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Banner in La Realidad commemorating Sup Pedro, who died in the insurrection on 1 January 1994.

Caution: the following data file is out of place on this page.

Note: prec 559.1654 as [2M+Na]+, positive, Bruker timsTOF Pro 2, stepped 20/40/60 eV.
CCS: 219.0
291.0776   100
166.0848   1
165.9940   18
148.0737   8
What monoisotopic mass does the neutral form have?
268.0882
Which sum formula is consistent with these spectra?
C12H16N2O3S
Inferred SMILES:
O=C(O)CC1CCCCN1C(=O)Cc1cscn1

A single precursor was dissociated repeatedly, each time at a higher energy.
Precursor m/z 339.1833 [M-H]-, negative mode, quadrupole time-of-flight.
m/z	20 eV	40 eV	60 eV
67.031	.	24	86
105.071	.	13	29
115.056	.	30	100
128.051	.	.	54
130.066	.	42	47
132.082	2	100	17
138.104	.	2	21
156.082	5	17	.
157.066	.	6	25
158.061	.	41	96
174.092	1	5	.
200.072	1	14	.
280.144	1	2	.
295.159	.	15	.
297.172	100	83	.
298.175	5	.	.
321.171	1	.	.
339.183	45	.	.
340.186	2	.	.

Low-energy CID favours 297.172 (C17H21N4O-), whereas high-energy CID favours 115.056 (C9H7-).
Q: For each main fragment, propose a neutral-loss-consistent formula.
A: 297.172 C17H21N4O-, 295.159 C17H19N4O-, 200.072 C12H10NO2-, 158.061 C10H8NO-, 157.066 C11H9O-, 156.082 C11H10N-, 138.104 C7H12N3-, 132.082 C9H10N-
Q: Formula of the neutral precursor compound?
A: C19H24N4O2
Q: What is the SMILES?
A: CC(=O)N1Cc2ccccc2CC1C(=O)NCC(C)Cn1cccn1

The next morning, 25 December, the Escuelita at La Realidad officially commenced with a collective presentation made by Zapatista teachers of the region regarding different aspects of life and politics in the BAEZLN communities pertaining to this caracol. In basic terms, these teachers spoke to the EZLN’s autonomous health and banking systems—with the former comprised of health promoters, male and female, who are trained in the three fields of acute care, obstetrics, and herbalism, and the latter comprised of lending institutions (BANPAZ and BANAMAS) which offer loans for productive projects at 2-3% interest and provide economic support for Zapatista families struck by illness—as well as their democratic system of governance, which in parallel to the official system is made up of three tiers: the local popular assemblies at the communal level, the autonomous Zapatista rebel municipalities (MAREZ) at the intermediary level, and finally the Good-Government Councils (Juntas de Buen Gobierno, or JBGs), which coordinate matters at the regional level. Of the three, the JBGs represent the highest authority for the Zapatistas, yet legal proposals can be raised at the local assembly level, and the BAEZLN representatives voted into the JBGs through assemblies are fully recallable. The autonomous authorities, moreover, receive no wage or salary for their work but are instead supported with food from their base communities. While the Zapatistas’ methods in civic administration thus seem to bear a great deal of similarity to the positive policy proposals made in Euro-U.S. settings by Karl Marx and some anarchists alike, they resemble and develop the political customs of many indigenous peoples of the Americas as well. Indeed, in philosophical terms in this sense, one of the teachers expressed the idea—as recognized also by G.W.F. Hegel and others—that the perpetuation of oppressive social conditions drives forward the dialectic: he spoke specifically of the memory of the Zapatistas’ ancestors enslaved by the feudalism imposed by the colonia as propelling the strength of the movement of BAEZLN’toward autonomy. At this time, one of the teachers noted that the EZLN’s goal at present is two-fold: one, to “liberate the people of Mexico,” and secondly to uphold and extend the autonomy of the organization and its constituent members.